Finally the authors tested the effect of mTORC1 inhibition using a mouse model with pancreas-specific mutations in Kras and Trp53/p53 that lead to the development of PDA. When rapamycin, an mTORC1 inhibitor, is given to these mice that have an established pancreatic tumor, the proliferation rate of the tumor cells in interior and hypo-vascularized regions is dramatically increased, whereas rapamycin treatment substantially decreases the number of MKI67/Ki-67-positive, proliferative cells in well-vascularized outer regions of the tumor. More than 90% of human pancreatic cancers are reported to contain constitutively active KRAS mutations, indicating the widespread relevance of these findings to human health.

The most important point from this work is that anabolic disruption by mTORC1 inhibition not only maintains cell survival, but also results in more active acquisition of nutrients from the degradation of extracellular proteins, which ultimately promotes proliferation of nutrient-starved cells. Thus, mTORC1 plays an opposite regulating role in cell proliferation depending on environmental nutrient availability, implying that the utilized catabolic pathways could be distinguished depending on the nutrient status of the tumor microenvironment.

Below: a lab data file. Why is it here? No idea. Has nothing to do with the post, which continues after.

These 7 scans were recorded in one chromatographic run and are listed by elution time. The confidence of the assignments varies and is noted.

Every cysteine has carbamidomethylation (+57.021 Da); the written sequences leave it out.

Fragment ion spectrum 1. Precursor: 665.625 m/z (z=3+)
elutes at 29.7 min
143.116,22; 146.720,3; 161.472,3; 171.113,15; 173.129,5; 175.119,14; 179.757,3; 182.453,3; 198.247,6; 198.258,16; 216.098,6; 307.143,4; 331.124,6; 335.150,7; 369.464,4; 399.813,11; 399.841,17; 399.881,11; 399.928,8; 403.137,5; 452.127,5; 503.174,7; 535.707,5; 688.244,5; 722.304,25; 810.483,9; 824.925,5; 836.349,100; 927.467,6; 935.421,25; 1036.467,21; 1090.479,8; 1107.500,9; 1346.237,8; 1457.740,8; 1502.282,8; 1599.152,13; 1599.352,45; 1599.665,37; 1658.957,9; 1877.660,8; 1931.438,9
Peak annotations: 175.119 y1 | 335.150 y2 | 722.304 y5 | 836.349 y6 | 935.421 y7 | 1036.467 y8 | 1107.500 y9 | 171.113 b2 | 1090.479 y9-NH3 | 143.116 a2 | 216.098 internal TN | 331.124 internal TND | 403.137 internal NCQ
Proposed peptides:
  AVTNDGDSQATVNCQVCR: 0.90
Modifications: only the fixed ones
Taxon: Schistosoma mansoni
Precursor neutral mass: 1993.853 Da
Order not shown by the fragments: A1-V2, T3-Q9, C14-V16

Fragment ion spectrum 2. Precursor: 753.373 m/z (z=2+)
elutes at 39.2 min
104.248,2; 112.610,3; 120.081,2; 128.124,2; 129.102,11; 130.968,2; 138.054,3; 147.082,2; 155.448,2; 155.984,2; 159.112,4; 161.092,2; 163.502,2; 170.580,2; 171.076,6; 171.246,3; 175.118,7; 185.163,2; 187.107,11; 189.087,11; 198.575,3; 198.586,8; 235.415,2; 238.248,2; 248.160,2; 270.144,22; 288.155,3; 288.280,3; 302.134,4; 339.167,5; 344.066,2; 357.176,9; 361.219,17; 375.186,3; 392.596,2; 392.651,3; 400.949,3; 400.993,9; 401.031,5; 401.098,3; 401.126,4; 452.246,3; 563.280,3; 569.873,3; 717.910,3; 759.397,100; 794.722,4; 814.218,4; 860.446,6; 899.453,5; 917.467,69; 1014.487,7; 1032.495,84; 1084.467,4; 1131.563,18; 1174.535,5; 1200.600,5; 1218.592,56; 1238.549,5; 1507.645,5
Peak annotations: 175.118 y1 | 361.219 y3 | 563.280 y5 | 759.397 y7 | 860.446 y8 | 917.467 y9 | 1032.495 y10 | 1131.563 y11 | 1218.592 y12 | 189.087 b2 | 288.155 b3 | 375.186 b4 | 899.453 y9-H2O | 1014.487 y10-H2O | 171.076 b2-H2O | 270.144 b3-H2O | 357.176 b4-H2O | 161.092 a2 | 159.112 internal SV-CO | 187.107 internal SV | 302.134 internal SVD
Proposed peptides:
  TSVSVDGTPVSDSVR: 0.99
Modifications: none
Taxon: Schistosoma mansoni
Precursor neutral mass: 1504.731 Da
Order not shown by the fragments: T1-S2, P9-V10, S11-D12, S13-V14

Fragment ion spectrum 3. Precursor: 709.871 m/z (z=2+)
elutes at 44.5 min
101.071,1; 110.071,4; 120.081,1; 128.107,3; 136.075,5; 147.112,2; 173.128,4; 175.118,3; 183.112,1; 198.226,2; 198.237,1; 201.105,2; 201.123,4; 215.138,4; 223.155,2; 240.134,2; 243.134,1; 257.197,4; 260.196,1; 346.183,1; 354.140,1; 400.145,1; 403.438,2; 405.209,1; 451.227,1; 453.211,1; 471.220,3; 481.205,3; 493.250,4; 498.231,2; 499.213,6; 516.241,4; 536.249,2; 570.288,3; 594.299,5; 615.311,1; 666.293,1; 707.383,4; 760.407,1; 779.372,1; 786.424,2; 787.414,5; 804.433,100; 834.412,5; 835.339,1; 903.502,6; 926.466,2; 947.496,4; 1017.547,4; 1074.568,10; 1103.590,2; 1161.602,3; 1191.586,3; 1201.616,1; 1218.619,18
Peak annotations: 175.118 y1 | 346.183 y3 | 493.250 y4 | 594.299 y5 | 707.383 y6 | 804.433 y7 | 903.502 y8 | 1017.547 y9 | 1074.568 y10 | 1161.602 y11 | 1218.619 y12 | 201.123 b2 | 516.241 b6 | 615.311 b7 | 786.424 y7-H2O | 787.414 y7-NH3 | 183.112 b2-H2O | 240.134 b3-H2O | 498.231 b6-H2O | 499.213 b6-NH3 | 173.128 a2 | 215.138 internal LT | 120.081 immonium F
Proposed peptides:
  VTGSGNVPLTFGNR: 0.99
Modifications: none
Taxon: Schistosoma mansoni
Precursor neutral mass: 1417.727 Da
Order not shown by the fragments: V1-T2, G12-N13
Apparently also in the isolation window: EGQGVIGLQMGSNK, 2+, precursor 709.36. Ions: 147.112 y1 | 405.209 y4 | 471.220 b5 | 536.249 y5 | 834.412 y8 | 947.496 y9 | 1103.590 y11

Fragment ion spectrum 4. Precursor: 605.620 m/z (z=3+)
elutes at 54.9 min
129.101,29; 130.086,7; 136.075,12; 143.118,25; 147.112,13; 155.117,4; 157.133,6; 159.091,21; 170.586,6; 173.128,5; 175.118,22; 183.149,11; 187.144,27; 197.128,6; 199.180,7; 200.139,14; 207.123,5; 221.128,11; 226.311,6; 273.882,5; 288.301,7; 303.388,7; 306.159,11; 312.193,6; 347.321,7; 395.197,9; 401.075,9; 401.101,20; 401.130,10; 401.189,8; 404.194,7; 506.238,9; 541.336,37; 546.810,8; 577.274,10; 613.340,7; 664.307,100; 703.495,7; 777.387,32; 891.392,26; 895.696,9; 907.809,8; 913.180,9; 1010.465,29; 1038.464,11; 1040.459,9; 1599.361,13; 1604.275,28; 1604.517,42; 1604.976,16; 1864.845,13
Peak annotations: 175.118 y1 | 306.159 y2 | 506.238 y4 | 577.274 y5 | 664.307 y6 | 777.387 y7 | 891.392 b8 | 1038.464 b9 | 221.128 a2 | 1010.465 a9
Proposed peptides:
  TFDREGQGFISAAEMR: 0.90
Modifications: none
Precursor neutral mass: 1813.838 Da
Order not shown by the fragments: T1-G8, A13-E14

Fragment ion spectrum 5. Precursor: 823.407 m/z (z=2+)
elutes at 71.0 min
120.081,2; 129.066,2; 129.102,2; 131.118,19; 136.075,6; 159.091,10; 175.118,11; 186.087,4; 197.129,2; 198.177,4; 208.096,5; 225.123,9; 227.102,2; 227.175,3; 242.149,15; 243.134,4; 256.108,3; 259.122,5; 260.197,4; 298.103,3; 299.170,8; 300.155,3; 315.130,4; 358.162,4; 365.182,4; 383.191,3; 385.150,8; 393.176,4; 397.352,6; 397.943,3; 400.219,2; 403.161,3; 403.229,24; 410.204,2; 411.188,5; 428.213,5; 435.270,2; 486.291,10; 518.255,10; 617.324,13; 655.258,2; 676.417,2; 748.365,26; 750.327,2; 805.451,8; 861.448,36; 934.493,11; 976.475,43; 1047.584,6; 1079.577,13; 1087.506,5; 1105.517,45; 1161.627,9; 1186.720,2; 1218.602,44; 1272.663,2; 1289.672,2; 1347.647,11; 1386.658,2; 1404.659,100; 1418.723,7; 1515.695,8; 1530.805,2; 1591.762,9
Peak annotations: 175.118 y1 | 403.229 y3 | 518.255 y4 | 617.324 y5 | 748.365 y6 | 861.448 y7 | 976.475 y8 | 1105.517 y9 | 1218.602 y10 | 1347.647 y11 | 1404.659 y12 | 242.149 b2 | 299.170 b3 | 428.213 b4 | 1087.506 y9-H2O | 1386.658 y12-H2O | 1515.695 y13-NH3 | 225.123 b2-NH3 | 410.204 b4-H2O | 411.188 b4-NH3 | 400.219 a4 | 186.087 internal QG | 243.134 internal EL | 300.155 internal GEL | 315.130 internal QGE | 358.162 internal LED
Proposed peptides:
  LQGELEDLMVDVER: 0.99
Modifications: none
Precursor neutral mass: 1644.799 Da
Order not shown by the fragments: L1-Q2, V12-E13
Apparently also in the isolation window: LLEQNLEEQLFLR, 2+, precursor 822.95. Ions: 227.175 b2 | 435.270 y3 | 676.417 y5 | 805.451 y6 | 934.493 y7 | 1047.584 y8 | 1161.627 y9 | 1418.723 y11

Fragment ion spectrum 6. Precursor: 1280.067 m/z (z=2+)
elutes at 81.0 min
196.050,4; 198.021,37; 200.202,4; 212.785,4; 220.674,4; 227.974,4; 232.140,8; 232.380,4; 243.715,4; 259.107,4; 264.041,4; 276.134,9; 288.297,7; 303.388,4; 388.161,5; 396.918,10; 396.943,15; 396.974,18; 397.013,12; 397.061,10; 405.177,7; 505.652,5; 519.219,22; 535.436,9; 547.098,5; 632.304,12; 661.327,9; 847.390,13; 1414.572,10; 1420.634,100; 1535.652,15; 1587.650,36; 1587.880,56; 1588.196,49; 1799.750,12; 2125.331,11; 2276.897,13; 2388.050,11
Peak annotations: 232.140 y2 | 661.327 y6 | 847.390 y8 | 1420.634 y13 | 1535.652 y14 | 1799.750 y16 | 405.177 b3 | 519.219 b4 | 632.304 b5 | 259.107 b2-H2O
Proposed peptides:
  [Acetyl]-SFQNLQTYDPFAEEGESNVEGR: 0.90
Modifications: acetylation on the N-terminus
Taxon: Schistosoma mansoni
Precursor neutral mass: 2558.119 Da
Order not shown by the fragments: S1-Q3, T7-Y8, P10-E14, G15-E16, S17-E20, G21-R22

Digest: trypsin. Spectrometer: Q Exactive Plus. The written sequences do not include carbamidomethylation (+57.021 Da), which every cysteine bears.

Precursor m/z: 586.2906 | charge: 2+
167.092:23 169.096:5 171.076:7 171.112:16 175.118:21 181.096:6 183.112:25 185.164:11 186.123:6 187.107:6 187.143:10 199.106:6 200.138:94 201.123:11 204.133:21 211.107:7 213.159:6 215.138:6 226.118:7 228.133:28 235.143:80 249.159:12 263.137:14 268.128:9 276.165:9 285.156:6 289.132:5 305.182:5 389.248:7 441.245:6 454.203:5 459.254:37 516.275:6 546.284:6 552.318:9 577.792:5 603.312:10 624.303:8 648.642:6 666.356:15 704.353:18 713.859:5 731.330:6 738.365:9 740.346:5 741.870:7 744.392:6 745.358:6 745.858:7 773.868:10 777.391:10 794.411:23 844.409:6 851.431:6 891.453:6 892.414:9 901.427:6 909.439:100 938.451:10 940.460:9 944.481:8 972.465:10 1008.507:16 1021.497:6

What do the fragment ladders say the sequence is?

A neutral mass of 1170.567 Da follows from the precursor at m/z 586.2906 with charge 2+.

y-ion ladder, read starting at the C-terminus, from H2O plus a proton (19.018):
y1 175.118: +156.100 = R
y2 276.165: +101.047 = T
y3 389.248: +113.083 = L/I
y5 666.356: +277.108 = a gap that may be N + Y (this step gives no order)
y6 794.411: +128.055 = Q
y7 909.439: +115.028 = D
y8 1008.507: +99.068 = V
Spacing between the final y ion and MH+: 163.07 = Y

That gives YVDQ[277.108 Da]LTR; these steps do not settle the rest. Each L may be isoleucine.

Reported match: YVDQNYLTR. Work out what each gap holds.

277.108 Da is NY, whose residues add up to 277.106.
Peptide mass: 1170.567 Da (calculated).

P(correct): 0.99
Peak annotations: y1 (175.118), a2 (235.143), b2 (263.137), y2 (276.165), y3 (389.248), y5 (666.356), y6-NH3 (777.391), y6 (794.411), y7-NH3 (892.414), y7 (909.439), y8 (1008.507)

This work also delineates a novel molecular mechanism to understand the limitation of mTORC1 inhibitors as anticancer therapeutics, even for tumors with elevated mTORC1 activity resulting from mutation of the PI3K pathway — mTORC1 inhibitors result in the increase of a catabolic process to degrade extracellular proteins and supply them as nutrient sources in hypoxic tumors, reflecting the possibility that the tumor microenvironment might play a pivotal role in tumor progression. Moreover, RAS-mutated tumors might be more addicted to lysosomal proteolysis of extracellular proteins following macropinocytosis. Accordingly, with regard to the development of anticancer therapeutics, combinational therapy with mTORC1 inhibitors and lysosomal degradation inhibition might be expected to display synergistic efficacy.

References

  1. 1

    Palm W, Park Y, Wright K, et al. Cell 2015; 162:259–270.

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    Kamphorst JJ, Nofal M, Commisso C, et al. Cancer Res 2015; 75:544–553.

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Correspondence to Heesun Cheong or Daniel J Klionsky.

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Cheong, H., Klionsky, D. mTORC1 maintains metabolic balance. Cell Res 25, 1085–1086 (2015). https://doi.org/10.1038/cr.2015.107